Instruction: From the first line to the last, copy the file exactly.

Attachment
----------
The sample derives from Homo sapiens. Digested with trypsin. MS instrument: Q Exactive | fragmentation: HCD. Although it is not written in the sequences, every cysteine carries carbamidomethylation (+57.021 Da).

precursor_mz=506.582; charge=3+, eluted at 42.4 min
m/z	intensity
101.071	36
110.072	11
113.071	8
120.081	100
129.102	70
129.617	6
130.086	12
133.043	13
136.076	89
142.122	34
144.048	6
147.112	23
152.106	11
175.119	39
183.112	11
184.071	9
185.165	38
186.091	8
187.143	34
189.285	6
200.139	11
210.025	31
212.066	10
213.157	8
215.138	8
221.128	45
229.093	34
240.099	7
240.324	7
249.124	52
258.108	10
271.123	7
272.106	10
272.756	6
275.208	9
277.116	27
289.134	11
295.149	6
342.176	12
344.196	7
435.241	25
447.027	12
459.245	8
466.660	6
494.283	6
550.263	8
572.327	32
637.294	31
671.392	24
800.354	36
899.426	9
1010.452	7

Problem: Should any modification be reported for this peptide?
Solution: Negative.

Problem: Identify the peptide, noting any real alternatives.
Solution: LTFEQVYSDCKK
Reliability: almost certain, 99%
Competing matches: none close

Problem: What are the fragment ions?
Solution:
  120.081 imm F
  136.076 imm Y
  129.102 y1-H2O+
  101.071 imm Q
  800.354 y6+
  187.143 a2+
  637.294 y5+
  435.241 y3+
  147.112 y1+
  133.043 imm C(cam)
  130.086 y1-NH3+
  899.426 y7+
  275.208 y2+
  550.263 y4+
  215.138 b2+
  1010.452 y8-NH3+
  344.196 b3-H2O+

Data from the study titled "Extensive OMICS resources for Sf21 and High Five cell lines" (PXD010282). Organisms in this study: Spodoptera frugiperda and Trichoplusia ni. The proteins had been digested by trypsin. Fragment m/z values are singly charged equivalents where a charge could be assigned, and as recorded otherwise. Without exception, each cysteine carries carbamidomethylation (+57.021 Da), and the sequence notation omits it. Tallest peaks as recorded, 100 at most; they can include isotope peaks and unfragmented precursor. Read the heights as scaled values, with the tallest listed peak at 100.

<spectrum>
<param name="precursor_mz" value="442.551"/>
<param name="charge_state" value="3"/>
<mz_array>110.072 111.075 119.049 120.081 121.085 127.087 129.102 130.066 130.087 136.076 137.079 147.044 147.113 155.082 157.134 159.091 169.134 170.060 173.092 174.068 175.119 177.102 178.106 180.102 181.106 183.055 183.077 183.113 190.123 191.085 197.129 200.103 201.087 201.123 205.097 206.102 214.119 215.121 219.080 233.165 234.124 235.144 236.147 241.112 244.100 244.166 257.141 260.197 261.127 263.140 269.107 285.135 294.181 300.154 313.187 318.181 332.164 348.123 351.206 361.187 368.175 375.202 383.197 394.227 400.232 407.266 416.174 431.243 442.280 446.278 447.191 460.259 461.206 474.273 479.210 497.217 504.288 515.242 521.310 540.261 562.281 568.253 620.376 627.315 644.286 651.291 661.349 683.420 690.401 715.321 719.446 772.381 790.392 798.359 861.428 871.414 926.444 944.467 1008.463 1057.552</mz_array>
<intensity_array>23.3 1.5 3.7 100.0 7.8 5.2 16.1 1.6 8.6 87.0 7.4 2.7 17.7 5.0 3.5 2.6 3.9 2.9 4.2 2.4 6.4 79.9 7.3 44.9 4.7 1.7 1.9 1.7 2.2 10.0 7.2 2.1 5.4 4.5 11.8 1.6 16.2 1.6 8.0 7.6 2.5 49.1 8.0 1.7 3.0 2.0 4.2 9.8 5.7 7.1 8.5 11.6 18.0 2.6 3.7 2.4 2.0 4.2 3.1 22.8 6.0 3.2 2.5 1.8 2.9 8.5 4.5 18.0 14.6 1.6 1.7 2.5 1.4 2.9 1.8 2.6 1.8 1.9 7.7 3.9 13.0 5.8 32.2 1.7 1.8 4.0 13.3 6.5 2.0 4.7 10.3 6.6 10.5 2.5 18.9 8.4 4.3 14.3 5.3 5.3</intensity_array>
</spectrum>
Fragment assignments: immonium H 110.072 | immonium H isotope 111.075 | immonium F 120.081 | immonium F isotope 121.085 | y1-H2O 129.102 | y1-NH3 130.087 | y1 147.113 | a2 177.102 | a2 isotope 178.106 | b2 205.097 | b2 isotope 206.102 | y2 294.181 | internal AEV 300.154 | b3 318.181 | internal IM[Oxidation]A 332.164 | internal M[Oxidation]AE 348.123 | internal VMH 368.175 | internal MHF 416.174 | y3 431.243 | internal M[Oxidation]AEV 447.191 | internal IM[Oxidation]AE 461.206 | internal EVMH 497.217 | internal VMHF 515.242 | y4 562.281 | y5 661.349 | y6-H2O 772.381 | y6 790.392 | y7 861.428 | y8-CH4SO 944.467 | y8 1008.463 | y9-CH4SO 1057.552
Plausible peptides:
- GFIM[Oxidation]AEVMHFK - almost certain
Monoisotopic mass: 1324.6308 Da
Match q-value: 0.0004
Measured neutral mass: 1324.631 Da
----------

The sample derives from Homo sapiens. Digested with trypsin. MS instrument: Q Exactive | fragmentation: HCD. Although it is not written in the sequences, every cysteine carries carbamidomethylation (+57.021 Da).

precursor_mz=506.582; charge=3+, eluted at 42.4 min
m/z	intensity
101.071	36
110.072	11
113.071	8
120.081	100
129.102	70
129.617	6
130.086	12
133.043	13
136.076	89
142.122	34
144.048	6
147.112	23
152.106	11
175.119	39
183.112	11
184.071	9
185.165	38
186.091	8
187.143	34
189.285	6
200.139	11
210.025	31
212.066	10
213.157	8
215.138	8
221.128	45
229.093	34
240.099	7
240.324	7
249.124	52
258.108	10
271.123	7
272.106	10
272.756	6
275.208	9
277.116	27
289.134	11
295.149	6
342.176	12
344.196	7
435.241	25
447.027	12
459.245	8
466.660	6
494.283	6
550.263	8
572.327	32
637.294	31
671.392	24
800.354	36
899.426	9
1010.452	7

Problem: Should any modification be reported for this peptide?
Solution: Negative.

Problem: Identify the peptide, noting any real alternatives.
Solution: LTFEQVYSDCKK
Reliability: almost certain, 99%
Competing matches: none close

Problem: What are the fragment ions?
Solution:
  120.081 imm F
  136.076 imm Y
  129.102 y1-H2O+
  101.071 imm Q
  800.354 y6+
  187.143 a2+
  637.294 y5+
  435.241 y3+
  147.112 y1+
  133.043 imm C(cam)
  130.086 y1-NH3+
  899.426 y7+
  275.208 y2+
  550.263 y4+
  215.138 b2+
  1010.452 y8-NH3+
  344.196 b3-H2O+

Data from the study titled "Extensive OMICS resources for Sf21 and High Five cell lines" (PXD010282). Organisms in this study: Spodoptera frugiperda and Trichoplusia ni. The proteins had been digested by trypsin. Fragment m/z values are singly charged equivalents where a charge could be assigned, and as recorded otherwise. Without exception, each cysteine carries carbamidomethylation (+57.021 Da), and the sequence notation omits it. Tallest peaks as recorded, 100 at most; they can include isotope peaks and unfragmented precursor. Read the heights as scaled values, with the tallest listed peak at 100.

<spectrum>
<param name="precursor_mz" value="442.551"/>
<param name="charge_state" value="3"/>
<mz_array>110.072 111.075 119.049 120.081 121.085 127.087 129.102 130.066 130.087 136.076 137.079 147.044 147.113 155.082 157.134 159.091 169.134 170.060 173.092 174.068 175.119 177.102 178.106 180.102 181.106 183.055 183.077 183.113 190.123 191.085 197.129 200.103 201.087 201.123 205.097 206.102 214.119 215.121 219.080 233.165 234.124 235.144 236.147 241.112 244.100 244.166 257.141 260.197 261.127 263.140 269.107 285.135 294.181 300.154 313.187 318.181 332.164 348.123 351.206 361.187 368.175 375.202 383.197 394.227 400.232 407.266 416.174 431.243 442.280 446.278 447.191 460.259 461.206 474.273 479.210 497.217 504.288 515.242 521.310 540.261 562.281 568.253 620.376 627.315 644.286 651.291 661.349 683.420 690.401 715.321 719.446 772.381 790.392 798.359 861.428 871.414 926.444 944.467 1008.463 1057.552</mz_array>
<intensity_array>23.3 1.5 3.7 100.0 7.8 5.2 16.1 1.6 8.6 87.0 7.4 2.7 17.7 5.0 3.5 2.6 3.9 2.9 4.2 2.4 6.4 79.9 7.3 44.9 4.7 1.7 1.9 1.7 2.2 10.0 7.2 2.1 5.4 4.5 11.8 1.6 16.2 1.6 8.0 7.6 2.5 49.1 8.0 1.7 3.0 2.0 4.2 9.8 5.7 7.1 8.5 11.6 18.0 2.6 3.7 2.4 2.0 4.2 3.1 22.8 6.0 3.2 2.5 1.8 2.9 8.5 4.5 18.0 14.6 1.6 1.7 2.5 1.4 2.9 1.8 2.6 1.8 1.9 7.7 3.9 13.0 5.8 32.2 1.7 1.8 4.0 13.3 6.5 2.0 4.7 10.3 6.6 10.5 2.5 18.9 8.4 4.3 14.3 5.3 5.3</intensity_array>
</spectrum>
Fragment assignments: immonium H 110.072 | immonium H isotope 111.075 | immonium F 120.081 | immonium F isotope 121.085 | y1-H2O 129.102 | y1-NH3 130.087 | y1 147.113 | a2 177.102 | a2 isotope 178.106 | b2 205.097 | b2 isotope 206.102 | y2 294.181 | internal AEV 300.154 | b3 318.181 | internal IM[Oxidation]A 332.164 | internal M[Oxidation]AE 348.123 | internal VMH 368.175 | internal MHF 416.174 | y3 431.243 | internal M[Oxidation]AEV 447.191 | internal IM[Oxidation]AE 461.206 | internal EVMH 497.217 | internal VMHF 515.242 | y4 562.281 | y5 661.349 | y6-H2O 772.381 | y6 790.392 | y7 861.428 | y8-CH4SO 944.467 | y8 1008.463 | y9-CH4SO 1057.552
Plausible peptides:
- GFIM[Oxidation]AEVMHFK - almost certain
Monoisotopic mass: 1324.6308 Da
Match q-value: 0.0004
Measured neutral mass: 1324.631 Da